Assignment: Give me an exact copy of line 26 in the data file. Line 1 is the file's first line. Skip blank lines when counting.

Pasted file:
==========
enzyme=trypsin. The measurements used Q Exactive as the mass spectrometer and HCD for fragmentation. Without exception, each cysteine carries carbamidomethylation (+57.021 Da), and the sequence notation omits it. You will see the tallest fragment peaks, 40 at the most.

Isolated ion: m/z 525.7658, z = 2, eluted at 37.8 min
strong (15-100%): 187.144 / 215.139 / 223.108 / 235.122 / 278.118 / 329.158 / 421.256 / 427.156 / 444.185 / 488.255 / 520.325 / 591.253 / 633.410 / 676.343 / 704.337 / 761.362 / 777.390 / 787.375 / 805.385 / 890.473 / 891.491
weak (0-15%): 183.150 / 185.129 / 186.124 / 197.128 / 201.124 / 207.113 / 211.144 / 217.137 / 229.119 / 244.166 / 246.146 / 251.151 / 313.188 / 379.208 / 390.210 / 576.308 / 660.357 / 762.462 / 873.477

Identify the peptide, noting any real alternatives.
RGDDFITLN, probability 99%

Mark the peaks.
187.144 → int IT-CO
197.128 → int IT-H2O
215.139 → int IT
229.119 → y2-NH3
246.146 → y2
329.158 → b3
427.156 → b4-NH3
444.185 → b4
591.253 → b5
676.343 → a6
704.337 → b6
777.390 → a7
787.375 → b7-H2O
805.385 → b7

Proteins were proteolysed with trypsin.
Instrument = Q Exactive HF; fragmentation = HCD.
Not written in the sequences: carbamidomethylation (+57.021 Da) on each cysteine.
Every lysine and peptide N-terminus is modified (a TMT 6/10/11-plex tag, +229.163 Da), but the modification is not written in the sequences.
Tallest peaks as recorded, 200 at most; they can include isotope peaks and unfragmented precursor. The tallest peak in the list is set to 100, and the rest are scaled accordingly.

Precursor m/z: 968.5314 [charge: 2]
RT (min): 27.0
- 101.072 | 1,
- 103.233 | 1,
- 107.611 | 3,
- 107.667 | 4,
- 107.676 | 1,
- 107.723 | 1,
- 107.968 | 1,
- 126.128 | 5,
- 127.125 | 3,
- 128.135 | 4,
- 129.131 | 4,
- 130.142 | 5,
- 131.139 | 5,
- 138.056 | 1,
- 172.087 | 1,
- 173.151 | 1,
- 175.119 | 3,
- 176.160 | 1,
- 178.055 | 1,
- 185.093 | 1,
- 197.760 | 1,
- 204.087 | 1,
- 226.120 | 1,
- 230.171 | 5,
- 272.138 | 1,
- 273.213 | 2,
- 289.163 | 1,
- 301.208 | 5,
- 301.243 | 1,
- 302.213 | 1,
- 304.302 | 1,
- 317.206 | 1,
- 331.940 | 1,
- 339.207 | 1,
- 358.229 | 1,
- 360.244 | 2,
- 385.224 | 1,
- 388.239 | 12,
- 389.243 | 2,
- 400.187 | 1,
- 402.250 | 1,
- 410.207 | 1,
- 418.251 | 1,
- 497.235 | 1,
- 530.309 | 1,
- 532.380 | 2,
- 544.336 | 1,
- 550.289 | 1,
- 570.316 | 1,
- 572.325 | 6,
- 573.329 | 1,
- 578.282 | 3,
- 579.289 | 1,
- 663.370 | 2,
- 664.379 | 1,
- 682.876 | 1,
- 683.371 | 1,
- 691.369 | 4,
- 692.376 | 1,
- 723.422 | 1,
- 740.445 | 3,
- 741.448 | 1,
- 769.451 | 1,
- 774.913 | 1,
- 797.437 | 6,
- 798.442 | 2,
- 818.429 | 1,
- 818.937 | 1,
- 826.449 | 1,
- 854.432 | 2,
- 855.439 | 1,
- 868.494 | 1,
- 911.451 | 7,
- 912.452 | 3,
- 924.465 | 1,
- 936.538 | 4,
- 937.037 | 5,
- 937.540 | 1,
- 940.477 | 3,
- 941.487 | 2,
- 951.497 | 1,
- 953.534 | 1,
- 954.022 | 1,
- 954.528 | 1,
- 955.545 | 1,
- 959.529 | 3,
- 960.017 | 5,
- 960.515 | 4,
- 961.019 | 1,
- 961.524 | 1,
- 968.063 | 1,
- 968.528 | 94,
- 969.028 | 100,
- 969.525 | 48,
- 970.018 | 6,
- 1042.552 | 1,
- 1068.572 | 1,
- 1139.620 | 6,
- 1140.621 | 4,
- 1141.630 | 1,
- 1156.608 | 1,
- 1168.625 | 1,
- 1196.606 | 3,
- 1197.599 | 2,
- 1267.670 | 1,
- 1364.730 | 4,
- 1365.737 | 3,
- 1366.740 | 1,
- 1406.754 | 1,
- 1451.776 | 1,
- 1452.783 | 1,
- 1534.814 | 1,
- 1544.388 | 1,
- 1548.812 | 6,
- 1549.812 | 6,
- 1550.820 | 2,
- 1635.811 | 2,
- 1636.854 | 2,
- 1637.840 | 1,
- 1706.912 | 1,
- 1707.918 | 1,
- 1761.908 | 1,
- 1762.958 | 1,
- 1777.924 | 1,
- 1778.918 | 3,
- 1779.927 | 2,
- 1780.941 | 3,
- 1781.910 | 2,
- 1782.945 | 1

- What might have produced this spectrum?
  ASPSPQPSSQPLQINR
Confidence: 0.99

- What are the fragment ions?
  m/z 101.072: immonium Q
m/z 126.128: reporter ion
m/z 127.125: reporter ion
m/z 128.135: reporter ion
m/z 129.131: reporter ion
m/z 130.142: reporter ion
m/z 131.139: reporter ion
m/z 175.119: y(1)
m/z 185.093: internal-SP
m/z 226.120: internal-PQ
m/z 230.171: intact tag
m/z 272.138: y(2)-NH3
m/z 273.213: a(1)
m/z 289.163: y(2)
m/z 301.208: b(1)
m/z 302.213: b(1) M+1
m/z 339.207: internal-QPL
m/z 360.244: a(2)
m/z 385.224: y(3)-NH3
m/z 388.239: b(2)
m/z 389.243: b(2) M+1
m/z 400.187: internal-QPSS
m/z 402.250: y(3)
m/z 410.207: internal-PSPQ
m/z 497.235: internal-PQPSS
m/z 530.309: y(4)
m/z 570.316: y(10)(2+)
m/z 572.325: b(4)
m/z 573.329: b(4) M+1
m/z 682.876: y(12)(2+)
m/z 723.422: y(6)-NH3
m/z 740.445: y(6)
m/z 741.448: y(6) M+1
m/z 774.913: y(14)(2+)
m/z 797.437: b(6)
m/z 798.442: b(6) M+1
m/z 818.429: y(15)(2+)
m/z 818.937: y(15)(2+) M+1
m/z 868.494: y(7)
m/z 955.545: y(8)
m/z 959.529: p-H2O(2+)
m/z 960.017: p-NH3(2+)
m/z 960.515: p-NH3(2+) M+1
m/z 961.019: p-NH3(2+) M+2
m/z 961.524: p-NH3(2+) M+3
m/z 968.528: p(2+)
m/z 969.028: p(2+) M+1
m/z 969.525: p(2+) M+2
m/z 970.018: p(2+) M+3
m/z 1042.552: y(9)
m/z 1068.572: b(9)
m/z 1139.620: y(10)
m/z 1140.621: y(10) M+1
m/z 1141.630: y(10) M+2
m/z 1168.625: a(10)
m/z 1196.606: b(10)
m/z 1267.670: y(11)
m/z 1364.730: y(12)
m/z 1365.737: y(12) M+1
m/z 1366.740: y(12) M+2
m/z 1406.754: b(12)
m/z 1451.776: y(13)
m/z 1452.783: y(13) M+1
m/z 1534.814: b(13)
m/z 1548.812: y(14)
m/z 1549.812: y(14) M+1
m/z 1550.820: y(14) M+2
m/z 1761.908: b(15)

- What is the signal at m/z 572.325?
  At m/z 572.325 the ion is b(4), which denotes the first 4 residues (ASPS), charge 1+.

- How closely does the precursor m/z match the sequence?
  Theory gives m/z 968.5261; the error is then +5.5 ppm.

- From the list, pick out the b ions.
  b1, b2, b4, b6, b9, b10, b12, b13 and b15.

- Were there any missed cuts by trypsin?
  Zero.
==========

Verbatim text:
Tallest peaks as recorded, 200 at most; they can include isotope peaks and unfragmented precursor. The tallest peak in the list is set to 100, and the rest are scaled accordingly.